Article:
Alaska on Friday reported 96 new coronavirus infections identified over two days and no new deaths, according to the state Department of Health and Social Services. The health department now updates its coronavirus dashboard on Mondays, Wednesdays and Fridays.
Alaska’s average daily case counts have been trending down significantly statewide, and the state’s current statewide alert level is low.
A recent report from the state health department showed increased statewide incidence of at least one highly transmissible variant of concern, B.1.1.7, the variant first detected in the United Kingdom in December and in Alaska in January. According to that report, there were 64 new cases of the B.1.1.7 variant identified last week through sequencing efforts. On Friday, the state said another 30 B.1.1.7 cases have been added since the last report.
All three vaccines currently available in Alaska have been shown in clinical trials to be highly effective against this variant, and health officials continue to encourage Alaskans to get vaccinated.
By Friday, roughly 54% of the state’s population age 12 and older had received at least their first dose of the vaccine, while 49% of residents 12 and older were considered fully vaccinated. The state as of this week was averaging about 1,000 new vaccinations per day.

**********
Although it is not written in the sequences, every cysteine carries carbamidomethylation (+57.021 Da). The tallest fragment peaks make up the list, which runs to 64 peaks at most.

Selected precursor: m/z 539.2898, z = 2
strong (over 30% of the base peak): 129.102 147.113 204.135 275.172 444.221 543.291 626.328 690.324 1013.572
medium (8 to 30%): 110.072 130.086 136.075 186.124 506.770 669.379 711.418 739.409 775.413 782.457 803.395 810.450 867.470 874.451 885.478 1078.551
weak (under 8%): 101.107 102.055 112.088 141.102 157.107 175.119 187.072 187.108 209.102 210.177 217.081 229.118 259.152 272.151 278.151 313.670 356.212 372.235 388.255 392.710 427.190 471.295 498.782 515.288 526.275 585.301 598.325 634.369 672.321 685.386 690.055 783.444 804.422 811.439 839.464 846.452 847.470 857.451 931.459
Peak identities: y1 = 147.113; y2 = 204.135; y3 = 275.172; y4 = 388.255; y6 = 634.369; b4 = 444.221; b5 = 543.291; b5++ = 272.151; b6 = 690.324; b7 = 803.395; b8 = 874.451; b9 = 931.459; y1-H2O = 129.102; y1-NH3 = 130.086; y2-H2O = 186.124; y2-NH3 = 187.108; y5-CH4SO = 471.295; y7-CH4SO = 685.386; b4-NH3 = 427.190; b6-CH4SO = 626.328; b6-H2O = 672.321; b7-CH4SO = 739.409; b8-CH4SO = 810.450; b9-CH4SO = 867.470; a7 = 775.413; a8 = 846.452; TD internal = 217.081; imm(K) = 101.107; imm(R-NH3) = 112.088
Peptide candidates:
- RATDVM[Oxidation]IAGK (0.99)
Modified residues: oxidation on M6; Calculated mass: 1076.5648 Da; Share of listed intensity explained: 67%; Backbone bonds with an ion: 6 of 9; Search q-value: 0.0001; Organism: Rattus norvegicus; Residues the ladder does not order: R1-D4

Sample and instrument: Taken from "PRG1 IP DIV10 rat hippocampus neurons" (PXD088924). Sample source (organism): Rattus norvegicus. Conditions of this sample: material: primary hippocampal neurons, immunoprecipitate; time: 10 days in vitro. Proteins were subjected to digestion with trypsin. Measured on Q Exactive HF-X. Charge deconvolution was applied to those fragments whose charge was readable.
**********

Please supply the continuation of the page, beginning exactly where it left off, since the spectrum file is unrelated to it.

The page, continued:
Also by Friday, there were 12 people with confirmed or suspected cases of COVID-19 hospitalized around the state, including five who were on ventilators.
No new deaths were reported. In total, 366 Alaskans and seven nonresidents with COVID-19 have died since the pandemic reached the state last spring. Alaska’s death rate per capita remains among the lowest in the country, though the state’s size, health care system and other factors complicate national comparisons.
Eighty-seven of the newly reported cases involved Alaskans, including 28 from Anchorage, 13 from Hooper Bay, nine from Wasilla, six from Eagle River, three from North Pole, three from Tok, two from Chevak, two from Chugiak, two from Craig, two from Fairbanks and one each from Bethel, Delta Junction, Homer, Juneau and Soldotna. Among smaller communities, four residents from the Kusilvak Census Area tested positive, along with three from the Aleutians West Census Area, two from the Bethel Census Area, one from the Copper River Census Area, one from the southern Kenai Peninsula Borough and one from the Yukon-Koyukuk Census Area.
The other nine new cases involved nonresidents: three in Anchorage, two in Fairbanks, one in Juneau and one in the Bristol Bay and Lake and Peninsula region, along with two seafood industry workers in Unalaska.
— Annie Berman